chondrite

Definitions

  • WordNet 3.6
    • n chondrite a rock of meteoric origin containing chondrules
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Webster's Revised Unabridged Dictionary
    • n Chondrite (Min) A meteoric stone characterized by the presence of chondrules.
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Century Dictionary and Cyclopedia
    • n chondrite A common class of meteoric stones, characterized by large numbers of rather minute spherical crystalline grains. See meteorite.
    • n chondrite A fossil marine plant of the Chalk and other formations: so called from its resemblance to the existing Chondrus crispus, or Irish moss.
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Etymology

Webster's Revised Unabridged Dictionary
Gr. a grain (of wheat or spelt), cartilage

Usage

In literature:

However, studies of the carbon in the carbonaceous chondrites have failed to detect any of these forms.
"Significant Achievements in Space Bioscience 1958-1964" by National Aeronautics and Space Administration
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In news:

Chondrites are primitive meteorites that scientists think were remnants shed from the original building blocks of planets.
In it, Hoover describes the latest findings in his study of an extremely rare class of meteorites , called CI1 carbonaceous chondrites -- only nine such meteorites are known to exist on Earth.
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In science:

The BSE model presents a chemical composition of the Earth similar to that of CI chondritic meteorites see, e.g., (McDonough, 2003; Palme and O’Neill, 2003).
Geo-neutrinos and Earth's interior
Some authors, however, have argued for a genetic relationship of our planet with other chondrites, such as enstatite chondrites, which are richer in long lived radioactive elements (Javoy, 1995).
Geo-neutrinos and Earth's interior
For this last column we assume the chondritic ratio for the masses (Th/U = 3.9), which implies that 79% of the geo-neutrino signal comes from uranium.
Geo-neutrinos and Earth's interior
For this last column we assume the chondritic ratio for the masses (Th/U = 3.9), which implies that 21% of the geo-neutrino signal comes from thorium.
Geo-neutrinos and Earth's interior
Earth global composition is generally estimated from that of CI chondritic meteorites by using geochemical arguments which account for loss and fractionation during planet formation.
Geo-neutrinos and Earth's interior
In this way primitive absolute abundances of elements such as Al, Ca and Ti are determined, a factor about 2.8 times CI chondritic abundances.
Geo-neutrinos and Earth's interior
It is believed, and supported by studies of mantle samples, that refractory lithophile elements inside Earth are in the same proportion as in chondritic meteorites.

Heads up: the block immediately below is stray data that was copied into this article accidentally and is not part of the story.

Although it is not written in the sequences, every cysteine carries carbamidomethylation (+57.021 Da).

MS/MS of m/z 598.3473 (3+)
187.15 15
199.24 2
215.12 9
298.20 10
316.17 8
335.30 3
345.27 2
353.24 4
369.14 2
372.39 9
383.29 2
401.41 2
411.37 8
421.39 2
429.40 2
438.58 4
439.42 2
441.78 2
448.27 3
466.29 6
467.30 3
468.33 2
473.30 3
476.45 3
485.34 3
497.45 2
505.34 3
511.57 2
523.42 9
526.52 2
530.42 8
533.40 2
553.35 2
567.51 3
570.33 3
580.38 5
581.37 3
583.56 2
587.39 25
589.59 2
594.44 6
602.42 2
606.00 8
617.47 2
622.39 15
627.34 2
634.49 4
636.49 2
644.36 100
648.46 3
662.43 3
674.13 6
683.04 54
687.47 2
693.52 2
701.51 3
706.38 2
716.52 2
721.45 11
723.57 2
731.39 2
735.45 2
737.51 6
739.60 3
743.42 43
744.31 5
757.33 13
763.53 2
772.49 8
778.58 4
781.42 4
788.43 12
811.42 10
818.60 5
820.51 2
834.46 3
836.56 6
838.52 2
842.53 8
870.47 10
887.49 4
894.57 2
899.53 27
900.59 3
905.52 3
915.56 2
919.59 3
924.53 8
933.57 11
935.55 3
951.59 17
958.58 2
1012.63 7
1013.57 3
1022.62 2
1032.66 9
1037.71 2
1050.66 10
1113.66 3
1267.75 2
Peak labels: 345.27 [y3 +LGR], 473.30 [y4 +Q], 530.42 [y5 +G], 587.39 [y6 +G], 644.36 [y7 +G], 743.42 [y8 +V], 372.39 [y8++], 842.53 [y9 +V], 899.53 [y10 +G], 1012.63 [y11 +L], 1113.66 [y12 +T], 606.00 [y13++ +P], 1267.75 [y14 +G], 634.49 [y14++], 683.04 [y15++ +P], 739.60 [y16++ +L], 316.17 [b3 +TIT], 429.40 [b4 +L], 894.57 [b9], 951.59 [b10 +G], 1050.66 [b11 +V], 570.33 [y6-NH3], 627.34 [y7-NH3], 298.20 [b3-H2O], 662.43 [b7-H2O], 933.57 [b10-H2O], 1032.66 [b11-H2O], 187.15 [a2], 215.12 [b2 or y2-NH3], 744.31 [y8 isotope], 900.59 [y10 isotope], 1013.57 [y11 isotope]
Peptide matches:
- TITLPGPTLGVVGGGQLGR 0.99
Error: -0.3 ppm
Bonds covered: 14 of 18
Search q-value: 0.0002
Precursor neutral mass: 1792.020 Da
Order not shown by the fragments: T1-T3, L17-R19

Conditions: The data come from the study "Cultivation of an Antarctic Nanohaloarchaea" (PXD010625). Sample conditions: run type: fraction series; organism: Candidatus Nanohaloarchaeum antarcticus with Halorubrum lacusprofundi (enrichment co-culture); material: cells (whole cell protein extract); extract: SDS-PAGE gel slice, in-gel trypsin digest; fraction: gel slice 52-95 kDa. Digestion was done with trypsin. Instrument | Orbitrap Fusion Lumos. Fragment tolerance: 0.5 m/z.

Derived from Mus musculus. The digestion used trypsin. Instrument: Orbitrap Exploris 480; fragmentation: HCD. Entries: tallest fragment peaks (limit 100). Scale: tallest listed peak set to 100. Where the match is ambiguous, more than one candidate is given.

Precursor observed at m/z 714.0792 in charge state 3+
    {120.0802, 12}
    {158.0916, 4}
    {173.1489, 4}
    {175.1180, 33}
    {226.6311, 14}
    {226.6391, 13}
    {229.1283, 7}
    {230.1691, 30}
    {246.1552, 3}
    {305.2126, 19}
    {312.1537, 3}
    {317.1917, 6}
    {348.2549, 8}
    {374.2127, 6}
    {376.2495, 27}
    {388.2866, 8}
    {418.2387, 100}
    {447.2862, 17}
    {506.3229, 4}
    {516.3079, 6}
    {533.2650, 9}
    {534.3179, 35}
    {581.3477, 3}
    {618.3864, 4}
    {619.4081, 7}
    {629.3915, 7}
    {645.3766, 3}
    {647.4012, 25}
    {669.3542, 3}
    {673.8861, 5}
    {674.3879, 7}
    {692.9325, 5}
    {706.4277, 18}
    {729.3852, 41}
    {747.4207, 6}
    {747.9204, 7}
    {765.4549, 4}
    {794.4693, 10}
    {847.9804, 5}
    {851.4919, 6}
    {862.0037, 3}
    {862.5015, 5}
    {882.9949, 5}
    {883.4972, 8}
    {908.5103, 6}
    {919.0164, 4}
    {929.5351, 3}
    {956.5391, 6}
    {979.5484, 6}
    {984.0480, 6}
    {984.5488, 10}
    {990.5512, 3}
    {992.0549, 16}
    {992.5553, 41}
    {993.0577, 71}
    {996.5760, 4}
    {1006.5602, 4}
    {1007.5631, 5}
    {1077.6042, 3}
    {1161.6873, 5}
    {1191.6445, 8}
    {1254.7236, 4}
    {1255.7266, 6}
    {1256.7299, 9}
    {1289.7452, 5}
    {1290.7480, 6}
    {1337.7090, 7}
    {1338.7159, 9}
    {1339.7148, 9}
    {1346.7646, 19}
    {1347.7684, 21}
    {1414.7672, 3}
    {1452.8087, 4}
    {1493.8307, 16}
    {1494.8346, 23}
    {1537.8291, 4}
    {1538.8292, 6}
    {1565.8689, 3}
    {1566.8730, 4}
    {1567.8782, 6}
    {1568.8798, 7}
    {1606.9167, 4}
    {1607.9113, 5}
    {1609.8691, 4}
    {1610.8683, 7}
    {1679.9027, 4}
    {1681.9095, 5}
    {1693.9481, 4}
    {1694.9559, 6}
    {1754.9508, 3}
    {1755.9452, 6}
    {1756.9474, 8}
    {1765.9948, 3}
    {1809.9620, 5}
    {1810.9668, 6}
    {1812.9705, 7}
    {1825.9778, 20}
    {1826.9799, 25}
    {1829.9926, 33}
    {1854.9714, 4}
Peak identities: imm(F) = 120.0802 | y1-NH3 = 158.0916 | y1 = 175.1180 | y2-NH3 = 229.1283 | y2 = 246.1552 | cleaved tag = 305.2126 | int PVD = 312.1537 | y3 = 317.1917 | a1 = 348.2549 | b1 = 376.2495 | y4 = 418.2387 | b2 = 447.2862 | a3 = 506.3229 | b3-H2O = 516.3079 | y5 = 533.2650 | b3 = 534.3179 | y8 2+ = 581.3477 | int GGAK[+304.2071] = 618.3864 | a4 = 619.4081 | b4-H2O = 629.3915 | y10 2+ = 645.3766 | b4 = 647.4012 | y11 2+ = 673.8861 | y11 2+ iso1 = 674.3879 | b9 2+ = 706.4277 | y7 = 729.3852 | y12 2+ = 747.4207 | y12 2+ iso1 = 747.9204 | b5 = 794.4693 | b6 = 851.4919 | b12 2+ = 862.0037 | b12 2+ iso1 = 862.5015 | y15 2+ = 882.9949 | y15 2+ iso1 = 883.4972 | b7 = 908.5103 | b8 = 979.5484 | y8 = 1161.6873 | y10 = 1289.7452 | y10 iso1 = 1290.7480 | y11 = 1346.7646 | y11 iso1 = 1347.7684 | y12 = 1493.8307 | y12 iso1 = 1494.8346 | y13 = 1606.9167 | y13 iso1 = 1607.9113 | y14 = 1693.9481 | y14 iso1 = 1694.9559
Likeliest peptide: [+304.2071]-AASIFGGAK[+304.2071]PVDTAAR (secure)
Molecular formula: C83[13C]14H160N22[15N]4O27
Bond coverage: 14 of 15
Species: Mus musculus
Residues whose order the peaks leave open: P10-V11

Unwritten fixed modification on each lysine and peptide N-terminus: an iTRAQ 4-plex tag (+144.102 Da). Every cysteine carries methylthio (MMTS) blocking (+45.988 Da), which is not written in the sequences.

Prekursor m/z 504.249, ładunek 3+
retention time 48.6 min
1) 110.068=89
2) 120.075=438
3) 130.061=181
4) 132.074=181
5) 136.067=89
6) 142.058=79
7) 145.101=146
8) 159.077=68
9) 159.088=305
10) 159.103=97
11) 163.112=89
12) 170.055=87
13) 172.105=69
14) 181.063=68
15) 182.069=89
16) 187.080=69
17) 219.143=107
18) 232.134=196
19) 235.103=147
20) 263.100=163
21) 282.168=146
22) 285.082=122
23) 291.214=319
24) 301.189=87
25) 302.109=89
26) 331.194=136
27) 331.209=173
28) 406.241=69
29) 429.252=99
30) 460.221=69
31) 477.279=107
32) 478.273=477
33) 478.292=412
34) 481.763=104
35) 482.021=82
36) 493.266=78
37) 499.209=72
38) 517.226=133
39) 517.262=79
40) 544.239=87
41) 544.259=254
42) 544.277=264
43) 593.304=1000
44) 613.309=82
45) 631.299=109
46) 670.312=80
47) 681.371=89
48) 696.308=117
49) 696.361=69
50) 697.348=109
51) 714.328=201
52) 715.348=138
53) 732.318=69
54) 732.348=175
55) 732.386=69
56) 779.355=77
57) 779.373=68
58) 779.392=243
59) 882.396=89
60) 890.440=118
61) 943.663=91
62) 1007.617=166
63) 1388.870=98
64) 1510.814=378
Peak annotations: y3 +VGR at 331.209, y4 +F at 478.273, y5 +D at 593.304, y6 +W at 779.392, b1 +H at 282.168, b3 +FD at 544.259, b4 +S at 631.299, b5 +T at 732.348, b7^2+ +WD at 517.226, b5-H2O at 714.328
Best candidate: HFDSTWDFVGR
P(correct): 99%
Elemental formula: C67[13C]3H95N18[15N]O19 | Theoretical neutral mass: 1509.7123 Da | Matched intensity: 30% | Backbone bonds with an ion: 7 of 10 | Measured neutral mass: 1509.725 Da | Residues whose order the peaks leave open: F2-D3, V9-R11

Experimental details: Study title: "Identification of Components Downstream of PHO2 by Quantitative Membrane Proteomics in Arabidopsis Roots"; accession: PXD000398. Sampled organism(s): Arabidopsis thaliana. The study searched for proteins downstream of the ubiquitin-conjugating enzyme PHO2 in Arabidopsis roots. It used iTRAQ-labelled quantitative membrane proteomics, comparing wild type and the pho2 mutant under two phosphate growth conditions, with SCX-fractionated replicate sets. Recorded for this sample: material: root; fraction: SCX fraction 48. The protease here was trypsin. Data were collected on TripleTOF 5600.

Geo-neutrinos and Earth's interior
In this way, primitive abundances of Th and U can be derived by rescaling the chondritic values.
Geo-neutrinos and Earth's interior
It is conceivable that the original material from which the Earth formed is not exactly the same as inferred from CI-chondrites. A model with initial composition as that of enstatite chondrites could account for a present production of some 30 TW (Hofmeister and Criss, 2005a; Javoy, 1995).
Geo-neutrinos and Earth's interior
As a curiosity, an analysis where both N (U) and N (Th) are left unconstrained yields as a best fit N (Th)/N (U) ≈ 5.7, which looks far from the chondritic value ≈ 0.25; however, both values are comfortably consistent with the data already at the 1σ level.
Geo-neutrinos and Earth's interior
This point corresponds to a model with a total uranium mass m(U) = 8 × 1017 kg, an uranium poor crust, mC (U) = 0.3 × 1017 kg, the rest of the uranium being placed at the bottom of the mantle, and global chondritic thorium-to-uranium ratio.
Geo-neutrinos and Earth's interior
A major property of chondrites is the strong similarity of their chemical composition with that of the solar photosphere (Fig. 1) for most elements except the most volatile ones (H, He, C, N and noble gases).
Meteorites and the physico-chemical conditions in the early solar nebula
CG-CAIs underwent high temperature melting in a wind close to the protosun, where they were evaporated at low ambient pressures and underwent slow cooling when transported to the accretion regions of chondrites and terrestrial planets at a few AU (Richter et al. 2002, Shu et al. 1996).
Meteorites and the physico-chemical conditions in the early solar nebula
However, following the discovery of large D excesses in unequilibrated ordinary chondrites (Robert et al. 1979, McNaughton et al. 1981), H isotopes were systematically studied in both hydrated minerals and organic matter in ordinary chondrites (e.g.
Meteorites and the physico-chemical conditions in the early solar nebula
The most primitive IOM is found in CI, CM and CR chondrites and has been extensively characterized in Orgueil and Murchison.
Meteorites and the physico-chemical conditions in the early solar nebula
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